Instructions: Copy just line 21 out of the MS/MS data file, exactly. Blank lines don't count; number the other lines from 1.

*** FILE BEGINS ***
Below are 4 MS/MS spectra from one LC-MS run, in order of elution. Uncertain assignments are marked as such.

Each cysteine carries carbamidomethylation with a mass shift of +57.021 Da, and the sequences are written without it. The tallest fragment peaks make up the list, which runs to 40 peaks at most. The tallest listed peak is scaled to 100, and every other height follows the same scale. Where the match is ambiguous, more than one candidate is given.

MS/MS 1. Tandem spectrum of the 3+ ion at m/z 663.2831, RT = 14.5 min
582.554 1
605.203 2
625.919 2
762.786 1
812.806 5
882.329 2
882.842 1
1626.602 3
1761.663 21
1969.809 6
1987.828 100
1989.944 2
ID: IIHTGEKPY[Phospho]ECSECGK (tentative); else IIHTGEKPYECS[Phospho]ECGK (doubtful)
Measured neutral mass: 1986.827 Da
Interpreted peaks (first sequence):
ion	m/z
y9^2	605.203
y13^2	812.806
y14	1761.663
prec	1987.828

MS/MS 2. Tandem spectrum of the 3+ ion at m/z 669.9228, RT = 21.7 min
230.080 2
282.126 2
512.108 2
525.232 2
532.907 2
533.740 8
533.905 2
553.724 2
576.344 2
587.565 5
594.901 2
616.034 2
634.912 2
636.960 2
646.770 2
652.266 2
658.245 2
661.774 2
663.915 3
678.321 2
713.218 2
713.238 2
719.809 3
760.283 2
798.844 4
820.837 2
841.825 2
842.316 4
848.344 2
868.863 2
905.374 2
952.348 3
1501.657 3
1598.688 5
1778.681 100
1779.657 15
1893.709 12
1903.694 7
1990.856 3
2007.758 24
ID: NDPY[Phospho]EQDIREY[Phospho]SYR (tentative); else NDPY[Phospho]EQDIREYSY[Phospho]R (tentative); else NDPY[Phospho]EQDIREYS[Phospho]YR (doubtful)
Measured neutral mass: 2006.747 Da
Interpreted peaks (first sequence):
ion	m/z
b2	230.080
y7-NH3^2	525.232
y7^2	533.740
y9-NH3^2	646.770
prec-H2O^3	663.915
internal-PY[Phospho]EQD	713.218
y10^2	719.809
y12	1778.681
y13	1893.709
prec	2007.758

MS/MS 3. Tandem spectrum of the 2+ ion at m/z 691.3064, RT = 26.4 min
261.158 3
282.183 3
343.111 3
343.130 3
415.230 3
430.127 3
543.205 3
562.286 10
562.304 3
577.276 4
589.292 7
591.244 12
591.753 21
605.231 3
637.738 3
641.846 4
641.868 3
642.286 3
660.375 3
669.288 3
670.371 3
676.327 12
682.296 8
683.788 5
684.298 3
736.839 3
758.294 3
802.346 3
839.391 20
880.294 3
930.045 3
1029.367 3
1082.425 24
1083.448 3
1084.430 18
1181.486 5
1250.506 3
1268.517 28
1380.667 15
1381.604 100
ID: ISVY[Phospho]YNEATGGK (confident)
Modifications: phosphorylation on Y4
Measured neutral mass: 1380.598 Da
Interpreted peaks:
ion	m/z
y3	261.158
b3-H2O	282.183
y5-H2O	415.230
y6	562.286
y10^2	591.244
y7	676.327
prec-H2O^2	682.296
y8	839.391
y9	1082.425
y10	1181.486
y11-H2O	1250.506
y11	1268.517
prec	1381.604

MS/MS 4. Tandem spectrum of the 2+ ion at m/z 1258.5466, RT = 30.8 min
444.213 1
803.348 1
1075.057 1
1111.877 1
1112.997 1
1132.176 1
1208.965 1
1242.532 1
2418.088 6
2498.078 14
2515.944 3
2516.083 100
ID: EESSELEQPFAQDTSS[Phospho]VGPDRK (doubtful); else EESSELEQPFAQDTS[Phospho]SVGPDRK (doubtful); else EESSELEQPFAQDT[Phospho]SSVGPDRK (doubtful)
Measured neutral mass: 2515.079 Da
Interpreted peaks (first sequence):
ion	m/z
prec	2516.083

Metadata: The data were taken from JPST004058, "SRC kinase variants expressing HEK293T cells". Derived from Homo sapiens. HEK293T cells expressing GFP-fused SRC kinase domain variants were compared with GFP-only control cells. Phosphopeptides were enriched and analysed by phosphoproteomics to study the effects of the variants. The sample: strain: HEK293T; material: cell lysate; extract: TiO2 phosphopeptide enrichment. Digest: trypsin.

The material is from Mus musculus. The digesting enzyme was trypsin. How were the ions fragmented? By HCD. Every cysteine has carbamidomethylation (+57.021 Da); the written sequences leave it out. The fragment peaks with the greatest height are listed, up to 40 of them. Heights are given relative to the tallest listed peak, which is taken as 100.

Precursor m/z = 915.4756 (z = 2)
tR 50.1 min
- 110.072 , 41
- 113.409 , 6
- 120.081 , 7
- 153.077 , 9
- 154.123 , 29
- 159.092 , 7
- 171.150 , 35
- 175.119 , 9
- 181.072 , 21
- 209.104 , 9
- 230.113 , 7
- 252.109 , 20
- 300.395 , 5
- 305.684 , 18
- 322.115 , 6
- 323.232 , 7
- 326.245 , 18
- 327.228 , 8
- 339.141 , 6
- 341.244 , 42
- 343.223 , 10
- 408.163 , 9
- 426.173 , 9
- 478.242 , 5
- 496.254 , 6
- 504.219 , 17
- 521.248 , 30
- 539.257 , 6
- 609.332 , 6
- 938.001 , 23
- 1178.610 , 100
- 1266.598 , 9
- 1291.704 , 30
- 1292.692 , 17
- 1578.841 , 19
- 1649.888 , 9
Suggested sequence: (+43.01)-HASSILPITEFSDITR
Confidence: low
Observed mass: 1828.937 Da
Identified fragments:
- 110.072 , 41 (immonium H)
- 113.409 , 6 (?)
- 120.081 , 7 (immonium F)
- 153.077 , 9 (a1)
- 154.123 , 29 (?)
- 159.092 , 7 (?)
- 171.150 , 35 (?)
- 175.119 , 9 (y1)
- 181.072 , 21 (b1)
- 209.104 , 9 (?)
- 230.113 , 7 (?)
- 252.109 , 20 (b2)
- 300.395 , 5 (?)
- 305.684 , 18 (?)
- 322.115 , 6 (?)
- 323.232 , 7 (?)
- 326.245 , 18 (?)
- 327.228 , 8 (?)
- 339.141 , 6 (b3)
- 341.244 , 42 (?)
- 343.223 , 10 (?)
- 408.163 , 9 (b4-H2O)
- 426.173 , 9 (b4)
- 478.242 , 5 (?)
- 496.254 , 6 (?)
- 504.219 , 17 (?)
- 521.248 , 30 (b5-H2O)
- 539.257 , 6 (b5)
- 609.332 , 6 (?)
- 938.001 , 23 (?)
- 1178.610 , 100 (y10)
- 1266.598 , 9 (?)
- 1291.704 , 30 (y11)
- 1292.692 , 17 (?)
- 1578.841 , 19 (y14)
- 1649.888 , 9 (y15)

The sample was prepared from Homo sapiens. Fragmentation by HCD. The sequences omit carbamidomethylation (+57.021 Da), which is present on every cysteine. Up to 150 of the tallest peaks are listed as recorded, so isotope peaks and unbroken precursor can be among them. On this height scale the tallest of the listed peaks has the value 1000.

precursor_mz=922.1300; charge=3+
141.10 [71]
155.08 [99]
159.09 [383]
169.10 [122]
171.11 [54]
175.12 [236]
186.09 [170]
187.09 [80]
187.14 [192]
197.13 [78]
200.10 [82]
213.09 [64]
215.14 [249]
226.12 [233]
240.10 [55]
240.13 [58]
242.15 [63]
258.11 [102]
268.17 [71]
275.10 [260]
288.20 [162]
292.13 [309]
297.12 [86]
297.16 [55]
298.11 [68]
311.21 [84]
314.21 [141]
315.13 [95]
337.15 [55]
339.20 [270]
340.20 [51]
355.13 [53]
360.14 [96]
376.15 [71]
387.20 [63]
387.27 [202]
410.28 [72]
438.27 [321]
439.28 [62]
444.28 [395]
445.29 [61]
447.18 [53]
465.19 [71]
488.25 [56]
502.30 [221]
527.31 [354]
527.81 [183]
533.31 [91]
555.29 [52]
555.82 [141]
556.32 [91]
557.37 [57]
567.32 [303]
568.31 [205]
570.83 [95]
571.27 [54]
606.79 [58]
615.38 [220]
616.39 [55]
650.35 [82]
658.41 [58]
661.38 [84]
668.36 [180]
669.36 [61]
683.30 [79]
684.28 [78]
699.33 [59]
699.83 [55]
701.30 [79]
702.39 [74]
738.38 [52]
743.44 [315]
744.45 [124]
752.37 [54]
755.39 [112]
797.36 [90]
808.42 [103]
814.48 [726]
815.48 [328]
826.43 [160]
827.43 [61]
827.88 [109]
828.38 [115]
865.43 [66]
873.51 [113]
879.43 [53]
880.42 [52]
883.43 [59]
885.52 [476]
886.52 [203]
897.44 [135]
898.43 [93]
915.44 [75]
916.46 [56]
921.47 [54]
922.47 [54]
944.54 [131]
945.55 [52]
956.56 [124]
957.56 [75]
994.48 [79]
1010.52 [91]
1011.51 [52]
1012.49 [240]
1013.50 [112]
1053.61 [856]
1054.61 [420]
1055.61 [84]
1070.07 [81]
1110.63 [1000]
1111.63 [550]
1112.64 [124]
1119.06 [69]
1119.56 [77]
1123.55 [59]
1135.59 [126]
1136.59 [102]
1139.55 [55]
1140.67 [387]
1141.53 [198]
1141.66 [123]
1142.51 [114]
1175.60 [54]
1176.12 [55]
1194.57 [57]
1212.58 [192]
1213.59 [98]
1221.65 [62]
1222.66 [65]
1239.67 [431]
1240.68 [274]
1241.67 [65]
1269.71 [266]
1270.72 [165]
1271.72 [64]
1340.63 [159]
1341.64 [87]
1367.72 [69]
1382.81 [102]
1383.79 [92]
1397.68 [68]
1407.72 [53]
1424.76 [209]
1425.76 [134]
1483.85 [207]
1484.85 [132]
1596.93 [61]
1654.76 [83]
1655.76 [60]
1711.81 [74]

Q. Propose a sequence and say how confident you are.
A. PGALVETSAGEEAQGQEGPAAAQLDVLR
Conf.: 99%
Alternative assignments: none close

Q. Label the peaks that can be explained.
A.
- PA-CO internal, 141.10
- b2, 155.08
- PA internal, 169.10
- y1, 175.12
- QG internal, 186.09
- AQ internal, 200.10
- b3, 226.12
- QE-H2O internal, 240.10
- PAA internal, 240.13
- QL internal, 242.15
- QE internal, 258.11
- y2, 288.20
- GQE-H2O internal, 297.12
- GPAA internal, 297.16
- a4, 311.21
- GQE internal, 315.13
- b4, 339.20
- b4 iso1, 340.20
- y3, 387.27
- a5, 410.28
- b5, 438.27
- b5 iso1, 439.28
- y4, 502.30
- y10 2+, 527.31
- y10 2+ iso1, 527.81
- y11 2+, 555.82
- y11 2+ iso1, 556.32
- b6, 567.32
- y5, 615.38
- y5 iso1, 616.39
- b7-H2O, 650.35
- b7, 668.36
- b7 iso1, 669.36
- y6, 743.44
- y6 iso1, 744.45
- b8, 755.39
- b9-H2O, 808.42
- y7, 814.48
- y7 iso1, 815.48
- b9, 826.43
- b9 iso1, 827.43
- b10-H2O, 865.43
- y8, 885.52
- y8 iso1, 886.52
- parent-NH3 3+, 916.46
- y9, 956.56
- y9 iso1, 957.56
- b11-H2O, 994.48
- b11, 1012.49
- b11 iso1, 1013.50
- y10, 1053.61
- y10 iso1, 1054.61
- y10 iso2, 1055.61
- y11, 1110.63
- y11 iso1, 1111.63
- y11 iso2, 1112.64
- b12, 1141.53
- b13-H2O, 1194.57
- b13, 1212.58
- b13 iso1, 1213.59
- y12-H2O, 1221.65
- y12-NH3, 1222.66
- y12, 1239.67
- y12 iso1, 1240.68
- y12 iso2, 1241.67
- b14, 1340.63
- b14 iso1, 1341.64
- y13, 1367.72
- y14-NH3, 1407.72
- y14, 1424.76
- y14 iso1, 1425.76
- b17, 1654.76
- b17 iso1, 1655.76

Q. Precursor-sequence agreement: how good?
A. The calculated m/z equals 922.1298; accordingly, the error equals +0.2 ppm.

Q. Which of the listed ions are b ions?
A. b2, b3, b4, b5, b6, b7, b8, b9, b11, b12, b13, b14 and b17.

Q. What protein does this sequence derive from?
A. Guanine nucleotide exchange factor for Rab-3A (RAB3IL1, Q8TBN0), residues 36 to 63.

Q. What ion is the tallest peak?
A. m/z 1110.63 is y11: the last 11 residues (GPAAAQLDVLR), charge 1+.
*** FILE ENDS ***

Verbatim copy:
y13^2	812.806